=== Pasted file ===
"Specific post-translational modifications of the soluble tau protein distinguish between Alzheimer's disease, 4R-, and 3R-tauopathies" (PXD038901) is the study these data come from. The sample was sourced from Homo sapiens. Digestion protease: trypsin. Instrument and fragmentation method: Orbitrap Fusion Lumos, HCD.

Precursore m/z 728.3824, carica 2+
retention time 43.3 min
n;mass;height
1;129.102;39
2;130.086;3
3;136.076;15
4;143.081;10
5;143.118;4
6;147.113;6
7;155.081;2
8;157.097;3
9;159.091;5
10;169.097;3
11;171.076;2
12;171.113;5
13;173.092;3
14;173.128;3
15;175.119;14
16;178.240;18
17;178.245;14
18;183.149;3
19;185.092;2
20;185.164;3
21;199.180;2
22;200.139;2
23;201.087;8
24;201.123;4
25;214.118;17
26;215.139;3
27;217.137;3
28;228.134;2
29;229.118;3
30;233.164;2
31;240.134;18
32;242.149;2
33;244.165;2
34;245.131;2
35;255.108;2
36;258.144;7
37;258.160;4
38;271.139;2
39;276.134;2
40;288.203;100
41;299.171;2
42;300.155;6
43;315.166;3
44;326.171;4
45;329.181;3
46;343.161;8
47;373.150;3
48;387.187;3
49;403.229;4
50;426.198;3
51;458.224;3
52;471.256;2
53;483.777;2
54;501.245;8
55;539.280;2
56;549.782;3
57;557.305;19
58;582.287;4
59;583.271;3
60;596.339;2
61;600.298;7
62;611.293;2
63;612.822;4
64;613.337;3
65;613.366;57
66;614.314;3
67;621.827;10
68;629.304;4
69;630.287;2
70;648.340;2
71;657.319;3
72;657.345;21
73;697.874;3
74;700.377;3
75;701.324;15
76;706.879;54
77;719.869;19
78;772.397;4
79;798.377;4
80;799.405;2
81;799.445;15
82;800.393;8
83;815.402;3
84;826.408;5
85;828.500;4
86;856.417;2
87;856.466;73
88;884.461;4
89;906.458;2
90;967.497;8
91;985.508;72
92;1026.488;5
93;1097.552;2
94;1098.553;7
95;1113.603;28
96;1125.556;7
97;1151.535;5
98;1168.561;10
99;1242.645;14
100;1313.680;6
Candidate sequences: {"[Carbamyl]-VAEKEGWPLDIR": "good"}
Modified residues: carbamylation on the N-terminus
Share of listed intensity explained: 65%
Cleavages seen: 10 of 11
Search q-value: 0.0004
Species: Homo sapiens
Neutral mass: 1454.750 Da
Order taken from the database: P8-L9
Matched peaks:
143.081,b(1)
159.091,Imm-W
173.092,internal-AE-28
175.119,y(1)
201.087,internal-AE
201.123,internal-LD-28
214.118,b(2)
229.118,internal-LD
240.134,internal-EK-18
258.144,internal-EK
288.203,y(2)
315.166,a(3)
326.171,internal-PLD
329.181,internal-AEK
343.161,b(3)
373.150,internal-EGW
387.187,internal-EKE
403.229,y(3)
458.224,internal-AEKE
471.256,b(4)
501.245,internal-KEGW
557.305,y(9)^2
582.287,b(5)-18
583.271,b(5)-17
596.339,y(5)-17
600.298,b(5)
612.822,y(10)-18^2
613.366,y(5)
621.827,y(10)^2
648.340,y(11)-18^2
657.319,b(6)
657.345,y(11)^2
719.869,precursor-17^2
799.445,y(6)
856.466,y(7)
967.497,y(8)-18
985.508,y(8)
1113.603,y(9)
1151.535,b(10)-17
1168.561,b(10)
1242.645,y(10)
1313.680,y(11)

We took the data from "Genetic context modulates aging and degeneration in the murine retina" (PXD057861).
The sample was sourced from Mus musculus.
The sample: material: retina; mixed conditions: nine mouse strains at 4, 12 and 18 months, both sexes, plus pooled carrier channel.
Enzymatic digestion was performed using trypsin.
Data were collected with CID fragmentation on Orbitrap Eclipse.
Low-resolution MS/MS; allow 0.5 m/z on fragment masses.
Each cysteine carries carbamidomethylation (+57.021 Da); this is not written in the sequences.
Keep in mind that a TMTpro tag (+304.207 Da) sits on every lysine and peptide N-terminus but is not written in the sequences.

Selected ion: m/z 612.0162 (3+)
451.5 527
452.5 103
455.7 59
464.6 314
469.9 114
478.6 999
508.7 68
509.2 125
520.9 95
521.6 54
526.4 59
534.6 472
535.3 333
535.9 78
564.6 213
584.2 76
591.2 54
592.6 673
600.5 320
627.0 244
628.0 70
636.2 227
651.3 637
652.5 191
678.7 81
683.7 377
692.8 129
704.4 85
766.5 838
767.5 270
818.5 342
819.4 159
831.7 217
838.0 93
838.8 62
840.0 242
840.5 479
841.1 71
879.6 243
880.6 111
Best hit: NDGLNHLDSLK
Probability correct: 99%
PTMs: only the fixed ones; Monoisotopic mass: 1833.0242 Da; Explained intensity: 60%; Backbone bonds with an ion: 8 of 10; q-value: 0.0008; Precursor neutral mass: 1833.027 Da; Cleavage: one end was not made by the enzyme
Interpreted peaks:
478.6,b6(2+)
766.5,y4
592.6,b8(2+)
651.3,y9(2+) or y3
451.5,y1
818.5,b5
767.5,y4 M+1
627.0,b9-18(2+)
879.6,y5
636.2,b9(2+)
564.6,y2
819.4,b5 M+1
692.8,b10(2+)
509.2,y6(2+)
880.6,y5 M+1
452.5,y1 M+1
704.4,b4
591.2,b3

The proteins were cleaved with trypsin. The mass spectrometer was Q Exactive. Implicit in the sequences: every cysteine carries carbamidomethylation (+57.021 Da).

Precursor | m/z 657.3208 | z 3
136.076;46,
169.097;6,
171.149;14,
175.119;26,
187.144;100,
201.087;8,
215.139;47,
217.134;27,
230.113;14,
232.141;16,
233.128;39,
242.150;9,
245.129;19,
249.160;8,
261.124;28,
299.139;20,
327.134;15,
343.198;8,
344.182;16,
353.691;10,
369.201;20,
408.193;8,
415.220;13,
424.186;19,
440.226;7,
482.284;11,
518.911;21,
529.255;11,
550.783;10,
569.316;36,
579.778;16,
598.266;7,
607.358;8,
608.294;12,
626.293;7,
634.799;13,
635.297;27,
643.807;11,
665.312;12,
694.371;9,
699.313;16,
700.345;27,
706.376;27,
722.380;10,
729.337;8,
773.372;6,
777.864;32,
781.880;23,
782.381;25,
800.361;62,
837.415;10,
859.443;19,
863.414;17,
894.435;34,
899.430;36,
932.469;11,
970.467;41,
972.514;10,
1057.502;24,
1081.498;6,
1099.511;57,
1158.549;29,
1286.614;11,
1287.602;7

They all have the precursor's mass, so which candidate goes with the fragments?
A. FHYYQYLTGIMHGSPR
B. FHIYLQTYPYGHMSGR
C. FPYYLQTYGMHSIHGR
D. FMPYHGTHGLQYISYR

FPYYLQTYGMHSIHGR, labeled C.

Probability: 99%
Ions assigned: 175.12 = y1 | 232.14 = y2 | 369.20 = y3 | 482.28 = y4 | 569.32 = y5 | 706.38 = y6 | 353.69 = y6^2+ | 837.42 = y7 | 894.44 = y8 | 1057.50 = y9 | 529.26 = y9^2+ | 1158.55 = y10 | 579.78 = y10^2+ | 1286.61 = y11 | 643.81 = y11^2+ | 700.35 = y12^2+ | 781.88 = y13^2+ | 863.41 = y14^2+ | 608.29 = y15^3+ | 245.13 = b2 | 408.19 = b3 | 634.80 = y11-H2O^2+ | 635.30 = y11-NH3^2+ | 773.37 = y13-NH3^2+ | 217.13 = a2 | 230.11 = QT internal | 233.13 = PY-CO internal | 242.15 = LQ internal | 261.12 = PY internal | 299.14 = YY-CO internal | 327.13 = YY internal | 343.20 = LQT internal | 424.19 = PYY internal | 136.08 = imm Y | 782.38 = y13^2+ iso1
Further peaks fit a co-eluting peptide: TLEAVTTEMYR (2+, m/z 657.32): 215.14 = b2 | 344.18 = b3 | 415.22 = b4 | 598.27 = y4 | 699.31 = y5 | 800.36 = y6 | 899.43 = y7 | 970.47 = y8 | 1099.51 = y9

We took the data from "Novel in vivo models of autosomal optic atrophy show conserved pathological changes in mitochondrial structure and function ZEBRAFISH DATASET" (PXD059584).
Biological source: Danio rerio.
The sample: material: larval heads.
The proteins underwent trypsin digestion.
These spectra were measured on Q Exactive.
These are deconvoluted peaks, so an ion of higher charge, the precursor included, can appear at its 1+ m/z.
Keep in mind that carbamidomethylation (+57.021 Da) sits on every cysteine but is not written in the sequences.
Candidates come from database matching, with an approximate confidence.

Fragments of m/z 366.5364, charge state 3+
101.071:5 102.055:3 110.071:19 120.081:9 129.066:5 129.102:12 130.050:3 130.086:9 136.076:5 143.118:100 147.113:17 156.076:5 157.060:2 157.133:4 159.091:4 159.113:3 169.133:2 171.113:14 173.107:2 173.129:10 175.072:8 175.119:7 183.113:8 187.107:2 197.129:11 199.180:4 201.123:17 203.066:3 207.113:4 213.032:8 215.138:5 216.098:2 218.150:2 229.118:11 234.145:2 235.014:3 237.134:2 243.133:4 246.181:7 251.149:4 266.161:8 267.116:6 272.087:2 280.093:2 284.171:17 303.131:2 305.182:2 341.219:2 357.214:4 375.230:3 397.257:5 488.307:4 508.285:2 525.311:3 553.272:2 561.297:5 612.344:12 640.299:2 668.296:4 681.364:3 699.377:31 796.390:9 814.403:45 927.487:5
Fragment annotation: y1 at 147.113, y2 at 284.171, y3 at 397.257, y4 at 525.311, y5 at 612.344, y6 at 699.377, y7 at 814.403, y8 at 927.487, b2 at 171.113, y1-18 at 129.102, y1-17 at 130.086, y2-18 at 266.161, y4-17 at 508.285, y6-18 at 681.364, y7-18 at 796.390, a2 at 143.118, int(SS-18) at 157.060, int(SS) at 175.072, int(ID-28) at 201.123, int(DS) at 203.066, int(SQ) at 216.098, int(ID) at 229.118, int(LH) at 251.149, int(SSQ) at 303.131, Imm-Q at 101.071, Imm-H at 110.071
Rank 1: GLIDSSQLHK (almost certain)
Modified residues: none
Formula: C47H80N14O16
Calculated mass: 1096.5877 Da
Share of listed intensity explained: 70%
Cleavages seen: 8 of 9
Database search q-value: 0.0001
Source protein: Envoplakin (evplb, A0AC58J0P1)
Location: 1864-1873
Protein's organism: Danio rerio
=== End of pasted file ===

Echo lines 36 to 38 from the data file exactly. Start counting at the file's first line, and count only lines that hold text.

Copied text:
32;242.149;2
33;244.165;2
34;245.131;2